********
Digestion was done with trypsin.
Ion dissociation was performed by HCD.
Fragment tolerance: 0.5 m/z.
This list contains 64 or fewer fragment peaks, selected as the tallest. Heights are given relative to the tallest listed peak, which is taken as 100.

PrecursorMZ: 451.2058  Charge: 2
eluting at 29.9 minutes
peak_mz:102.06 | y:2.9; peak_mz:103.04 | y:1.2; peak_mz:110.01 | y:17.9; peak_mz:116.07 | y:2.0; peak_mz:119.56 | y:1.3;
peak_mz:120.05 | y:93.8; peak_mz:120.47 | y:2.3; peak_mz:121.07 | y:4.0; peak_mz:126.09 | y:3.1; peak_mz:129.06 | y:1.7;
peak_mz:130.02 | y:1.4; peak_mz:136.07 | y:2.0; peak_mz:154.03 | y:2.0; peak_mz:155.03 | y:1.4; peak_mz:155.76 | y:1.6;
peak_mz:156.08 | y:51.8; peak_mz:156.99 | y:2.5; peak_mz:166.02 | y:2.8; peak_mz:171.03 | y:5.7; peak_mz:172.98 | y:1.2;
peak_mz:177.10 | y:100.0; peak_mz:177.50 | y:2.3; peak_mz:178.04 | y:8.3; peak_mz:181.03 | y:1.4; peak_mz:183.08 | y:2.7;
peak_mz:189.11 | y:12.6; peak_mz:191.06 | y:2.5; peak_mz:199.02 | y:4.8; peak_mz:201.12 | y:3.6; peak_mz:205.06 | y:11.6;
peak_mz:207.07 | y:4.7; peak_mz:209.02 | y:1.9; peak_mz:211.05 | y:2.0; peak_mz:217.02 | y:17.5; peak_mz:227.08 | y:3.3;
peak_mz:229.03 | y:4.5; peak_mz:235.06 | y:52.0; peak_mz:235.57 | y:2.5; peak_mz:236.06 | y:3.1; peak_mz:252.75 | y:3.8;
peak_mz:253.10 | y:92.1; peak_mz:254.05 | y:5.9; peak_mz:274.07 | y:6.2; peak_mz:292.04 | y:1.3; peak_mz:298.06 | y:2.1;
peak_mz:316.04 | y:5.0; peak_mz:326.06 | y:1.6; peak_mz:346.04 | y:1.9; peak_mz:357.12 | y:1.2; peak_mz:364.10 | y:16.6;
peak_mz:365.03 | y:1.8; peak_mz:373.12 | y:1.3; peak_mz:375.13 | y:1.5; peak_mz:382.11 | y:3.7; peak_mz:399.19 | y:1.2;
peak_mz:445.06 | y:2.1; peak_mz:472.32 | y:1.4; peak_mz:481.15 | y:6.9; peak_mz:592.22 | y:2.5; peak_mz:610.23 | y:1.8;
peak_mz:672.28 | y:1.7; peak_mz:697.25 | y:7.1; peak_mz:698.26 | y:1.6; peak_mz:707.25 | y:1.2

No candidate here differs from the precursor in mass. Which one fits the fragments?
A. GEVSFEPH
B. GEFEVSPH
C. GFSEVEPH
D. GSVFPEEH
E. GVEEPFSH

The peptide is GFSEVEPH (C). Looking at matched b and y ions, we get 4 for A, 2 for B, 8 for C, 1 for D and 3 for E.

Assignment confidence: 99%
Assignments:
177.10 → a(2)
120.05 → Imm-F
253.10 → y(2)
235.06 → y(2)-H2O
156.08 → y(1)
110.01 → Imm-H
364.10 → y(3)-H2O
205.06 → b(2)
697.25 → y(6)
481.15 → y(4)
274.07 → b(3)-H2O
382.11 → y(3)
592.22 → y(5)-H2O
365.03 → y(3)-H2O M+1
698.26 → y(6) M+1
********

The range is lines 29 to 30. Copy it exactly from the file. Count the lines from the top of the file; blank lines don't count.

177.10 → a(2)
120.05 → Imm-F